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Lewis : langueo

langueo, languĕo, ēre, 2, v. n. root lag-; Gr. λαγαρός, λάγνος, lewd; Lat. laxare, lactes; cf. Sanscr. lang-a, prostitute; Gr. λαγώς, hare, λαγόνες, the flanks, womb, to be faint, weary, languid (cf.: languesco, marceo, torpeo). Lit. In gen.: cum de via languerem, was fatigued with my journey, Cic. Phil. 1, 5, 12: per assiduos motus languere, to be wearied, Ov. H. 18, 161.—Poet.: flos languet, droops, Prop. 4 (5), 2, 46; Val. Fl. 7, 24 al.: languet aequor, the sea is calm, Mart. 10, 30, 12: lunae languet jubar, is enfeebled, obscured, Stat. Th. 12, 305.

In partic., to be weak, faint, languid from disease (poet. and in post-Aug. prose): languent mea membra, Tib. 3, 5, 28: tristi languebunt corpora morbo, Verg. G. 4, 252: sub natalem suum plerumque languebat, Suet. Aug. 81: si te languere audierimus, Aug. ap. Suet. Tib. 21 fin.: ego langui et aegrotavi per dies, Vulg. Dan. 8, 27; Luc. 7, 10; cf. languesco.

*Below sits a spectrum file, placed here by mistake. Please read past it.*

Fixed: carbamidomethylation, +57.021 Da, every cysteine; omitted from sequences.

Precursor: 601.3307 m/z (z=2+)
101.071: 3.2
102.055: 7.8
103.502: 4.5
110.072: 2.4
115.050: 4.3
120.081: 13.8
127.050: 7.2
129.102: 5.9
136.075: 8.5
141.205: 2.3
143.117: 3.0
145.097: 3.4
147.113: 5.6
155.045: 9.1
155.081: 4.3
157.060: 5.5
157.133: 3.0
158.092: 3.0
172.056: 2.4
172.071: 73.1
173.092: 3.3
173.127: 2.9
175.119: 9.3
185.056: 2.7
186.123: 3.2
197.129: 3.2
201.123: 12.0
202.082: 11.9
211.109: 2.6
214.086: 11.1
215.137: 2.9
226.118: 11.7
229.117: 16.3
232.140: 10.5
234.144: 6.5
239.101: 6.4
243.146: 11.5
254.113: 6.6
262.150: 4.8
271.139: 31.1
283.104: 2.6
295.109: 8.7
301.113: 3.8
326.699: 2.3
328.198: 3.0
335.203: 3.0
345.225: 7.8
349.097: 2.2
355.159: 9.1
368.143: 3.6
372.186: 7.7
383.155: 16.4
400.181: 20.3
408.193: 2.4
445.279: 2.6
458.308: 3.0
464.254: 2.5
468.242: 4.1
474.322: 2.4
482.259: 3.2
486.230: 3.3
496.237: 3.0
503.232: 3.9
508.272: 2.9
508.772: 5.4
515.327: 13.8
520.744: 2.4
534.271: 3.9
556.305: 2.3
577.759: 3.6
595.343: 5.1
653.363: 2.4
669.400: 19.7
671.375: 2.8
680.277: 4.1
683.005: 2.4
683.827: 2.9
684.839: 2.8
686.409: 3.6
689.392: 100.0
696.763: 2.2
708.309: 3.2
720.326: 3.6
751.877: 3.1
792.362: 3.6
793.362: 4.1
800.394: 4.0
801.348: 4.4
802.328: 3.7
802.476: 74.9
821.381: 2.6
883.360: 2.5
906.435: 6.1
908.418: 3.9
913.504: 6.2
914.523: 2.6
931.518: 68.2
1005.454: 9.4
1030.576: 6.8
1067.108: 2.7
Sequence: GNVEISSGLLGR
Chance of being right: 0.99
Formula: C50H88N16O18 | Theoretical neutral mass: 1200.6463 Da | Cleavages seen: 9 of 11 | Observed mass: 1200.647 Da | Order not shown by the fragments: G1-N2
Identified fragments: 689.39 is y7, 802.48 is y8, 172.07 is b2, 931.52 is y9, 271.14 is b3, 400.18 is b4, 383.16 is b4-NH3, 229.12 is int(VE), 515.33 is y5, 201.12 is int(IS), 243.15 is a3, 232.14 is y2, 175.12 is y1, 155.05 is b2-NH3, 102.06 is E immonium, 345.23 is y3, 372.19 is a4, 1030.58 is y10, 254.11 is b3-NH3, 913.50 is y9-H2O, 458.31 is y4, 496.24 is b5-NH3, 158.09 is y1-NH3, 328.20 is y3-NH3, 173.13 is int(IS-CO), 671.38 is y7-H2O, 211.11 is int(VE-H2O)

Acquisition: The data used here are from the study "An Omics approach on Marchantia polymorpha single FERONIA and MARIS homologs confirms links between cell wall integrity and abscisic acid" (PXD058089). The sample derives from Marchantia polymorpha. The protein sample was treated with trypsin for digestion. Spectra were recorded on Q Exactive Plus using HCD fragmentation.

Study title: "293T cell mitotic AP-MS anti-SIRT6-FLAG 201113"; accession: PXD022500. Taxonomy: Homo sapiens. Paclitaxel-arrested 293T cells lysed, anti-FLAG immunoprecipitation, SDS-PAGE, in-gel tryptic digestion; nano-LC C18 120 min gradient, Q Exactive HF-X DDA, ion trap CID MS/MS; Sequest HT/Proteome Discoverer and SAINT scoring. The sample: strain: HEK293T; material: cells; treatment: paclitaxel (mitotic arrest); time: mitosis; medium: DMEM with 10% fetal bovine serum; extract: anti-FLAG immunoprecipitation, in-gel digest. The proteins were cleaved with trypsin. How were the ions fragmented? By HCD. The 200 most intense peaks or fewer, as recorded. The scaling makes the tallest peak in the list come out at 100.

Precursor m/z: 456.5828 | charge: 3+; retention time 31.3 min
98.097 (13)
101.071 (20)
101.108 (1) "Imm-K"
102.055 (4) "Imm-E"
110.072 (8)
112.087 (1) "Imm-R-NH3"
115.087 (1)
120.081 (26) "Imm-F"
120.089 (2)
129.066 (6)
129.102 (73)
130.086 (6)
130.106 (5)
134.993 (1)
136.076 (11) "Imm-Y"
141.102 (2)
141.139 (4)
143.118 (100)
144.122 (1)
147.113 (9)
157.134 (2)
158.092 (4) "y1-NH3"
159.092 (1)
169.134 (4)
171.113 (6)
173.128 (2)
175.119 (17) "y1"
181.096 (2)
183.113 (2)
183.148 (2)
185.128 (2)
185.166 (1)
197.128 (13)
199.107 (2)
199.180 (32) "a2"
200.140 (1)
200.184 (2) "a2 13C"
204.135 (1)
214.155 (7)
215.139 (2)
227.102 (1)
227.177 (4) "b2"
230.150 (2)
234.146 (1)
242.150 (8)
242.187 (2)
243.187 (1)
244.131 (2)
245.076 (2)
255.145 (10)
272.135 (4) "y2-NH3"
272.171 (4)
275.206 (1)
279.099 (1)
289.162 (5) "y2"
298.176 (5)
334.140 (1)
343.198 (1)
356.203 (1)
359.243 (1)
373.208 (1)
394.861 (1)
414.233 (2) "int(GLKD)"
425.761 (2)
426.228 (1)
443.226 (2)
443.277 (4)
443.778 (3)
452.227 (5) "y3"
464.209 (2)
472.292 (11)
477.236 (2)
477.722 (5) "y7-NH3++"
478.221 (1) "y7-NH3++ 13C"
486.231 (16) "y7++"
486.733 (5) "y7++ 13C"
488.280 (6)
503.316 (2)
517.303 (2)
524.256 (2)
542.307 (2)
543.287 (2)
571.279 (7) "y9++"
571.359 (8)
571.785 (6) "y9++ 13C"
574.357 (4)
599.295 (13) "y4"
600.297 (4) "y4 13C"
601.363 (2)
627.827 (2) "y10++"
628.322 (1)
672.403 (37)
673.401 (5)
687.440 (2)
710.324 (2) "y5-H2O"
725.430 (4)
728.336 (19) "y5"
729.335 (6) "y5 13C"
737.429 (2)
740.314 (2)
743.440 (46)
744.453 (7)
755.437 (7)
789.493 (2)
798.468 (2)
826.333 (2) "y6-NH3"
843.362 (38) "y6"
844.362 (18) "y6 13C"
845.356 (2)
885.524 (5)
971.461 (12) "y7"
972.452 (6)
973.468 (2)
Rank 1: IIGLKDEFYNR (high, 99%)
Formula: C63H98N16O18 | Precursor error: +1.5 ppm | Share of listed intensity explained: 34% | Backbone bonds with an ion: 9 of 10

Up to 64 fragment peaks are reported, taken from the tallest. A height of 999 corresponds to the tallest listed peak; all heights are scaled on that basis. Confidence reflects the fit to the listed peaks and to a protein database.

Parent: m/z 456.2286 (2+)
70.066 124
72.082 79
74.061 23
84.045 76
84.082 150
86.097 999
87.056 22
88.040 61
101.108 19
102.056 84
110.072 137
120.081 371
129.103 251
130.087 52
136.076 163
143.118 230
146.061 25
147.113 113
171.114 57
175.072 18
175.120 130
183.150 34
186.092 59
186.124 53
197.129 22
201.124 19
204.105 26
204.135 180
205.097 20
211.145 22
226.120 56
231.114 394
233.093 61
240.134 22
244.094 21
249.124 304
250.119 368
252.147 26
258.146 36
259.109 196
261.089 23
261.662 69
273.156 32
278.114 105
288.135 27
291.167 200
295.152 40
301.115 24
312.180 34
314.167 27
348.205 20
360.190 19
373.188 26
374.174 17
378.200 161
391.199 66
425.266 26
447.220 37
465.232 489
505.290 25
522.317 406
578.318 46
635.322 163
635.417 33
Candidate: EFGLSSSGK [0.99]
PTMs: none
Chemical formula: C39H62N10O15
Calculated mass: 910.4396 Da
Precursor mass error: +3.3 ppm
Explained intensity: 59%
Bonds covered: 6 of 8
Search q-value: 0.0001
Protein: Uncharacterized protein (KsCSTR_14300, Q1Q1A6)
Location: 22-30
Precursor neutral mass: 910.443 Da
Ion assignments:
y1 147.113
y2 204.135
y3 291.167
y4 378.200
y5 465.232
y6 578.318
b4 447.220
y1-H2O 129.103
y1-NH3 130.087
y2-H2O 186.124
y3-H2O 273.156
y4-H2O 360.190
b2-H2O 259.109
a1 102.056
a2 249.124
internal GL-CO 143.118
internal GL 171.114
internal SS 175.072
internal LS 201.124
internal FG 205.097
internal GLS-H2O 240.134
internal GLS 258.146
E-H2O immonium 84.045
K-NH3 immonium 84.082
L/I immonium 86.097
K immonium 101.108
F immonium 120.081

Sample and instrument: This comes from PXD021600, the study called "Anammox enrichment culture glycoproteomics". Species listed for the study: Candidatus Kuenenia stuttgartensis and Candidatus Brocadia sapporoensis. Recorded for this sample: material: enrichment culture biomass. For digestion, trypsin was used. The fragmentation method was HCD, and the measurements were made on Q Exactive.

Trop., to be languid, dull, heavy, inactive, listless: languet juventus, nec perinde atque debebat in laudis et gloriae cupiditate versatur, Cic. Pis. 33, 82: nec eam solitudinem languere patior, to pass in idleness, to be wasted, id. Off. 3, 1, 3: otio, id. N. D. 1, 4, 7; cf.: in otio hebescere et languere, id. Ac. 2, 2, 6: si paululum modo vos languere viderint, to be without energy, Sall. C. 52, 18: languet amor, Ov. A. A. 2, 436: mihi gratia languet, Sil. 17, 361.—Hence, languens, entis, P. a., faint, weak, feeble, inert, powerless, inactive, languid: incitare languentes, Cic. Leg. 2, 15, 38; cf.: commovere languentem id. de Or. 2, 44, 186: nostris languentibus atque animo remissis, Caes. B. C. 2, 14: languenti stomacho esse, Cael. ap. Cic. Fam. 8, 13: irritamentum Veneris languentis, Juv. 11, 167: vox languens, Cic. Off. 1, 37, 133: cor, Cat. 64, 97: hyacinthus, drooping, Verg. A. 11, 69; so, ramus, Suet. Aug. 92.